The shape, mobility and health of your spine is an important consideration when determining proper bike fit. If the spine is overly mobile, power transfer from sacrum to pelvis to femur is altered under load, with symptoms ranging from head to toes. Lumbar-laxity recruits erector spine/quadrates lumborum muscles that can actually inhibit gluteal recruitment. My job here is to find a pelvic angle conducive to stability, power and vertebral integrity, using among other things, conformity at the thoracolumbar junction to indicate a positive outcome. It is difficult to discern if decreased pelvic flexion is due to hamstrings or truly tight low back, because the two are connected via the ischial tuberosities. Tight hamstrings pull on sit-bones and increase posterior pelvic tilt; tight low back muscles create the same scenario. While the symptoms and possible solutions for these conditions are many, reducing the amount or unilateral and combined strain with shims, decreased saddle height, reduced reach and differential are typical. I do not believe that adults can physically increase the length of developed muscle tissue, but that the body learns to relax in passive stretching exercise or functional range of motion movements. Hard stretching alters connective tissue is connective tissue. It holds the body in place for muscles to move it and altered, alters of proprioception.
Stand in front of a mirror and look at your feet, hips, legs, arms etc. Chances are one arch is higher than other, each leg/knee has a unique shape, your finger-tips hang at different lengths, one shoulder is forward, etc. Most imbalances/formations have counterparts to maintain function and sense of balance in bipedal activities like standing, walking, running. These can be exacerbated or reduced by unilateral functions like golf, tennis, swimming/breathing to one side, etc. Imbalances become a liability when subject to the fixed symmetry of a bicycle. For example, a low arch and/or bowed leg can increase same side distance between saddle and pedal and hand pressure. I might alter this effect by placing the appropriate sized shim or wedge under the short side shoe. Correcting imbalance involves modifying the bike-saddle, bars, geometry, shoe, pedal, etc. to fit the person, with a baseline established by proper weight distribution longitudinally and between hands, feet and pelvis. My experience is that a positive outcome occurs near the point that the spine ascends vertically from the sacrum towards the head, with equal vertebral translation and rotation through T-9. It is a bit more complex because unilateral curvature can cause contralateral muscle imbalances which host any number of other symptoms.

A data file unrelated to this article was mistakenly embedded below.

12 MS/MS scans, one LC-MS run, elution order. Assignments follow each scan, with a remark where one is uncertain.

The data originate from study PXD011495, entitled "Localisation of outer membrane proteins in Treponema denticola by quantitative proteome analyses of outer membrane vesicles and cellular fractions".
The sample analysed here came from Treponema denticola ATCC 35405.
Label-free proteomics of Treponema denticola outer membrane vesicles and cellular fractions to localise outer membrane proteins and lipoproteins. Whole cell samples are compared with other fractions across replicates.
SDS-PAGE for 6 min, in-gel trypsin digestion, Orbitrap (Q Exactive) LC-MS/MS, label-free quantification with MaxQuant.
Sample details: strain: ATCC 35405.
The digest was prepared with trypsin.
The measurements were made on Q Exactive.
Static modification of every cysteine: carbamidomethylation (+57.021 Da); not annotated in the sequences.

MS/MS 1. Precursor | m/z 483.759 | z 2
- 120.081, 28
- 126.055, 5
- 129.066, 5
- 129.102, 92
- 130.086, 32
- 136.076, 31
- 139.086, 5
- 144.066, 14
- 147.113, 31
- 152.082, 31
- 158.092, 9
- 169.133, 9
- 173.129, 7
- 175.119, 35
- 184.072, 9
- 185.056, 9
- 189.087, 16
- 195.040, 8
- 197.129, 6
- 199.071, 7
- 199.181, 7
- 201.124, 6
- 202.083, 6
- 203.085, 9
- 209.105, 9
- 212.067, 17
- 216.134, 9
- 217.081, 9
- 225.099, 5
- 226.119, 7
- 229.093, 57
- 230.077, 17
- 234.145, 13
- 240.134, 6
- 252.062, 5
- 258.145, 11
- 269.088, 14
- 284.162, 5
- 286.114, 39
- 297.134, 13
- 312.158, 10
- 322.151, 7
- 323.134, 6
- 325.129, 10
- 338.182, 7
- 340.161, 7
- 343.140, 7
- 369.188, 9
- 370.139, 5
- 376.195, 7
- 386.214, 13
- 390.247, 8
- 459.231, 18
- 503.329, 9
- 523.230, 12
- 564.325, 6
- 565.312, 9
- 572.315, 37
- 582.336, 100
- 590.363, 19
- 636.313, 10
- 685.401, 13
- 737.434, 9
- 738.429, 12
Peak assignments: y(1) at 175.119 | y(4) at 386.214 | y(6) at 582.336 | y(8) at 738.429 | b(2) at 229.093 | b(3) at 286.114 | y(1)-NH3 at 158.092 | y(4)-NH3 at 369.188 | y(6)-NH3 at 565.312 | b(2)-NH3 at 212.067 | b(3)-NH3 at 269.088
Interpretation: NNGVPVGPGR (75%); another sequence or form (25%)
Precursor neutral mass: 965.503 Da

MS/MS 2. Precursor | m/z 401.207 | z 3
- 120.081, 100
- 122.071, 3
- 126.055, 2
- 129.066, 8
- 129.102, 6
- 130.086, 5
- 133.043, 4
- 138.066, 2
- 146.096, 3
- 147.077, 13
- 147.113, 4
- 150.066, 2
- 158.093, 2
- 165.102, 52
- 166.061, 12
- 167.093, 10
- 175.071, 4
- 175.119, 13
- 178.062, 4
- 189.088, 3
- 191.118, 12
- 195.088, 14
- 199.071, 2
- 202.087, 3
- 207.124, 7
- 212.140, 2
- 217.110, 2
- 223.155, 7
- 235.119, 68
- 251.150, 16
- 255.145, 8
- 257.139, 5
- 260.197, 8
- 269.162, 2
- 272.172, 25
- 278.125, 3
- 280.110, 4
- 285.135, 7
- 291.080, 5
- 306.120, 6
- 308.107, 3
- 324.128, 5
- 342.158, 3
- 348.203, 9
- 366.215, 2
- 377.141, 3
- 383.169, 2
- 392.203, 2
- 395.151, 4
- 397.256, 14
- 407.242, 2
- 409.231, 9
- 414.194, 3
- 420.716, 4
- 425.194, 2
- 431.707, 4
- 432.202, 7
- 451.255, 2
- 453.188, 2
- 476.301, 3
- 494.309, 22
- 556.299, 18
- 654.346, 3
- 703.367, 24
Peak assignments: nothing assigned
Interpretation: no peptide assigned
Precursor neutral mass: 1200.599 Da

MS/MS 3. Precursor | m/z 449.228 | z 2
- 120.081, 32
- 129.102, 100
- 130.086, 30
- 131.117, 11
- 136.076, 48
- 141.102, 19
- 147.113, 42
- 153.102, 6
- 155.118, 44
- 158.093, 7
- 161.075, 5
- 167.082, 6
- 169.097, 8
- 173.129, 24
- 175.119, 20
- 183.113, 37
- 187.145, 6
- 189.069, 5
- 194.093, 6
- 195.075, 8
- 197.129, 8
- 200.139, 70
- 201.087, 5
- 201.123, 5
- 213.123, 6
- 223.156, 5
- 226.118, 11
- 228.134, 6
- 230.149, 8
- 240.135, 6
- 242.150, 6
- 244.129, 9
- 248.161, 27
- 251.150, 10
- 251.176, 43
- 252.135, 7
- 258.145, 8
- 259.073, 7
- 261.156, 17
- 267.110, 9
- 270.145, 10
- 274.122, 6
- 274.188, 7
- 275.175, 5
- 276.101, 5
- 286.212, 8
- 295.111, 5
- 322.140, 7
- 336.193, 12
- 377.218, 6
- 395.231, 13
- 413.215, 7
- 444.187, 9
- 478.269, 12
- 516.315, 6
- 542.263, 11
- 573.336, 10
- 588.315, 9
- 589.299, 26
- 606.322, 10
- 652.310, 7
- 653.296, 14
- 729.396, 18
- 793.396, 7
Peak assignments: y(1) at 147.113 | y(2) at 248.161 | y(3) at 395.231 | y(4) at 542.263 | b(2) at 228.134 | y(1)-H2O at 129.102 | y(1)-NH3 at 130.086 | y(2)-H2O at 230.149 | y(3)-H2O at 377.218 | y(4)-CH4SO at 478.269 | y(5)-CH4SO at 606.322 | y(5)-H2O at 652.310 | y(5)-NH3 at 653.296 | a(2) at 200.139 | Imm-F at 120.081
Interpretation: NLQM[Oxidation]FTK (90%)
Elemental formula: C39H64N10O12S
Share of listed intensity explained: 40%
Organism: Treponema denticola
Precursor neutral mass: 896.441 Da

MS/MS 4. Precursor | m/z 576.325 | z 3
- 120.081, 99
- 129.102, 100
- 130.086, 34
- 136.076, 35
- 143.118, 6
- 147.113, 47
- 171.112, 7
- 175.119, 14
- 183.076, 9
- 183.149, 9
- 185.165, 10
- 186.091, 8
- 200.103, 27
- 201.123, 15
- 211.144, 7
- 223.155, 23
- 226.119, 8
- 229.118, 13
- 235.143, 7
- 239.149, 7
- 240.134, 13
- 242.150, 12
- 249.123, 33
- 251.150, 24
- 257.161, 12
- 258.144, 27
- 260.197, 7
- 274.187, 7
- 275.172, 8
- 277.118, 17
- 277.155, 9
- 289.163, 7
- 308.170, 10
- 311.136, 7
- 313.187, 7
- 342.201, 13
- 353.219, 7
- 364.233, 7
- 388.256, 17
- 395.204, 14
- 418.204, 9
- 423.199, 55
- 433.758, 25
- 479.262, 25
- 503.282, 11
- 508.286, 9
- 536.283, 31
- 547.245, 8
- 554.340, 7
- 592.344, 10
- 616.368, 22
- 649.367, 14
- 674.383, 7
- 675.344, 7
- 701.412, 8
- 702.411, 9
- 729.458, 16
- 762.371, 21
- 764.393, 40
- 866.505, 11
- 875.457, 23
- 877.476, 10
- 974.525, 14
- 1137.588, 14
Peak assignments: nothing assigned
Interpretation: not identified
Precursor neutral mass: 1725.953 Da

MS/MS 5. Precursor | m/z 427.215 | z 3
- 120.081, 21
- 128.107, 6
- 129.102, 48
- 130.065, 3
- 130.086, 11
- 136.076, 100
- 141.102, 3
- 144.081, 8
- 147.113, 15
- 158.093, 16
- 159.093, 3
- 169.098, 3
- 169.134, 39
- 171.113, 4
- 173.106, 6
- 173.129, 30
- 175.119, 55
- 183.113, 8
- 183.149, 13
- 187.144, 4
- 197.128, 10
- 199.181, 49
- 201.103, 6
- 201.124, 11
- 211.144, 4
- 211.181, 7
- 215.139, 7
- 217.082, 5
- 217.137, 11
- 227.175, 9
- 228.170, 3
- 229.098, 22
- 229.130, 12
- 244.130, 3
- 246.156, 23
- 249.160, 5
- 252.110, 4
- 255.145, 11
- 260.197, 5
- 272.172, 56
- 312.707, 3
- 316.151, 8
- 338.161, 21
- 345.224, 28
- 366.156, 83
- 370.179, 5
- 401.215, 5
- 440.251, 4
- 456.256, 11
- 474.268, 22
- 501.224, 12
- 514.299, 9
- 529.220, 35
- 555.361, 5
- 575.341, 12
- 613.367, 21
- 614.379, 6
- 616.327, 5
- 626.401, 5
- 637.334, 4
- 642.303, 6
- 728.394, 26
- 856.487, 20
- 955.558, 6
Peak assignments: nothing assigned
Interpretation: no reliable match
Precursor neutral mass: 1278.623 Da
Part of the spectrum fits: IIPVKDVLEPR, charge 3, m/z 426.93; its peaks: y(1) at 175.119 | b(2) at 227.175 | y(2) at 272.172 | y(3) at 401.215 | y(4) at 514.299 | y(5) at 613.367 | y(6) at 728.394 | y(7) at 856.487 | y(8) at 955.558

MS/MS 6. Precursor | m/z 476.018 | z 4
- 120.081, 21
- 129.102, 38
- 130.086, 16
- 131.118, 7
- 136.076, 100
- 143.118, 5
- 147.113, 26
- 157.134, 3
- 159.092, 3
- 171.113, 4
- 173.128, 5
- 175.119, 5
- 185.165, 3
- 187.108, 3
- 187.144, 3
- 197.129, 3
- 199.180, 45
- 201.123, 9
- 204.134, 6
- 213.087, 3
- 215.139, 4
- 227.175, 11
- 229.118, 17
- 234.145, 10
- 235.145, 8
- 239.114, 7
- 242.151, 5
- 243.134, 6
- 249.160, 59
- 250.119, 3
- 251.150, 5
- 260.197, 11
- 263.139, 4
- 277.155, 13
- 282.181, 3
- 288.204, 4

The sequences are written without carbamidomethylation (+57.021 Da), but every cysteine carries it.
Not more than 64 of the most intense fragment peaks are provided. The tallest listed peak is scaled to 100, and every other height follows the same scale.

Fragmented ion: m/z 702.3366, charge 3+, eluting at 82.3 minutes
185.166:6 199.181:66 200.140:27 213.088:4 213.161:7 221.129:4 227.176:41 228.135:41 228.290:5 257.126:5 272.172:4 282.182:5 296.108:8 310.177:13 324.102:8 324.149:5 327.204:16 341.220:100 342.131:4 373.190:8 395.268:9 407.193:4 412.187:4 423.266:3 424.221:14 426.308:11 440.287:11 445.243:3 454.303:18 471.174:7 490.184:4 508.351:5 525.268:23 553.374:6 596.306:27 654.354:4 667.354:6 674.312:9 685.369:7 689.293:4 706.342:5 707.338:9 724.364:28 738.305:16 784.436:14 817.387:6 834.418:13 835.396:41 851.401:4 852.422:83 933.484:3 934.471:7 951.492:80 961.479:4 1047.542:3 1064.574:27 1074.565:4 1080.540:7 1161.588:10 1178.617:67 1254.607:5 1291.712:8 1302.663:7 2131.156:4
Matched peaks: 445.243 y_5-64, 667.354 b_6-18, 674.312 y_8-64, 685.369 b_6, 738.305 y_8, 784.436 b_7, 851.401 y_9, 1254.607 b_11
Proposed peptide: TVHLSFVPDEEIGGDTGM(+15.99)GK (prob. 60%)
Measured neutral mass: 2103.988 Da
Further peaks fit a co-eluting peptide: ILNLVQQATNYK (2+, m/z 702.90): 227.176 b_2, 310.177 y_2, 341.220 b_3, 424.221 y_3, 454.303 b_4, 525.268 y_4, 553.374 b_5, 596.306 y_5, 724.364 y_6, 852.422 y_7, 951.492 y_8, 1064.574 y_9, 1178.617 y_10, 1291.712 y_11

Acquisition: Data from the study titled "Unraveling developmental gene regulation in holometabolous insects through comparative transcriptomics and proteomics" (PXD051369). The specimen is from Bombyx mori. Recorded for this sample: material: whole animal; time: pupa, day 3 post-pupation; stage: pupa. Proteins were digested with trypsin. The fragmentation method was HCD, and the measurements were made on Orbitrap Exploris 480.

THE HUMAN CONDITION
Bicycles are symmetrical, non-adaptive machines and are designed and manufactured to geometric averages based on height, limb lengths and proportions. While manufactures are growing more concerned about needs of our diverse cycling population, making geometries and components available in a broad range of configurations and gender-specific designs, each person has unique flexibility, weight, bone and ligament structure and genetics. We are as unique as our fingers prints. Professional bike fitting is an iterative process of eliminating the range of position/adjustments that are NOT optimal both subjectively and objectively to discover what is at that moment is the best outcome. It is a collaboration between client and technician that increases proprioceptive awareness, mechanical function, comfort and endurance. Proper fit allows a body to quickly adapt to better aerodynamics and training effects by correct designations of phasic and postural muscle function. The human body is always looking to be more efficient. When deep stabilizers support the trunk, phasic muscles can focus on pedaling instead of taking up the slack. The result is that a person goes faster, with less effort and more comfort.
Certified in Applied Functional Science; It gives me the skills and knowledge to develop custom assessment, treatments and programs tailor for each cyclist.
Certified Level 3; Learned bike position theory; Road, Mountain, and Triathlon Position.
Focus on fundamentals of movement, identify physical imbalances and limitations and weaknesses on and off the bike.
Certified in Muscle Oxygen Physiology; Learn SmO2 supply and demand for oxygen while in movement. Learn theory on how energy pathways apply to a cyclist, plus with how the individuals VO2 works.